Wednesday, 25 January 2017
4E (Washington State Convention Center )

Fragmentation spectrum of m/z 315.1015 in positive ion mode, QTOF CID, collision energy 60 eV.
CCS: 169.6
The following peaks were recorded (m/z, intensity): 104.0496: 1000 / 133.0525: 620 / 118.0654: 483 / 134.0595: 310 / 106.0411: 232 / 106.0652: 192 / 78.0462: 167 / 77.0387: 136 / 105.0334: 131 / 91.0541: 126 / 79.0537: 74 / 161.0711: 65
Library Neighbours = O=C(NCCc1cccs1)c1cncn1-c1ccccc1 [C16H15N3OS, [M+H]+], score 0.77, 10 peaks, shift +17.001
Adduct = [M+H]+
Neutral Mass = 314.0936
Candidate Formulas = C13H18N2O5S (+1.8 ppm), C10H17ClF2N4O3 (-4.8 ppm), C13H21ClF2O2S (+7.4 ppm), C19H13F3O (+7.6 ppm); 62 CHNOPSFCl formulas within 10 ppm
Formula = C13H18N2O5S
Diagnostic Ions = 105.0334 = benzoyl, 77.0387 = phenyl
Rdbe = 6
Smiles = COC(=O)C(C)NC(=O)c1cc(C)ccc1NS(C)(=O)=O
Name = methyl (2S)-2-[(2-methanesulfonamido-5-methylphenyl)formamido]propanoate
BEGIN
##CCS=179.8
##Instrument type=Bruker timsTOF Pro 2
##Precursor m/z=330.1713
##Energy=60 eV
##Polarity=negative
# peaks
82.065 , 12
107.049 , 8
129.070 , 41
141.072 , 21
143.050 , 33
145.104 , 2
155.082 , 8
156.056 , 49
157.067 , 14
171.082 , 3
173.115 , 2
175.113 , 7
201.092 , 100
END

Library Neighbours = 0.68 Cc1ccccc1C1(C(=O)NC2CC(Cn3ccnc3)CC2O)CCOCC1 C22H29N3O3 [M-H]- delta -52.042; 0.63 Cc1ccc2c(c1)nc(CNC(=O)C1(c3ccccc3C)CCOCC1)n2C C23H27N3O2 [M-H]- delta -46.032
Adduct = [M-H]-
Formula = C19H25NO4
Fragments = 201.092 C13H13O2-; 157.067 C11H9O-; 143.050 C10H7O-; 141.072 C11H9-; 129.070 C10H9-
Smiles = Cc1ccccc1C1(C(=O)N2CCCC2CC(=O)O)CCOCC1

We investigate the spectral structures of 5-yr, 1-min time series of horizontal wind speeds at 100 and 10 m heights at the Boulder Atmospheric Observatory tower located in the eastern slope of the Rocky Mountains, U.S.A. In the full-scale spectra, the diurnal spectral peak, which is usually insignificant at a coastal or offshore site, is the most significant at both heights. The spectrum is enhanced on the low frequency side of the diurnal peak during winter, but on the high frequency side during summer, which indicates frequent synoptic weather events during winter supplanted by mesoscale events during summer. In terms of the spectral density in the spectral gap of Van der Hoven , separating boundary layer turbulence from the synoptic-scale fluctuations, at a frequency between 10-4 and 10-3 Hz, we rank the daily time series at 100 m height, and sample the summer top and winter bottom 10 percentile cases. The winter cases of the reduced spectral density in the gap region present the f-3 spectrum (f is frequency) and negatively skewed velocity increment distributions, which are the signatures of enstrophy (the integral of squared vorticity) cascade of turbulent two-dimensional (2D) flows. In contrast, the summer cases of the enhanced spectral density present the f-5/3 spectrum and positively skewed velocity increment distributions, which are the signatures of upscale energy cascade of 2D flows. In these mesoscale events that fill up the gap, the turbulence intensity - wind speed relationship is very sensitive to the choice of the averaging period.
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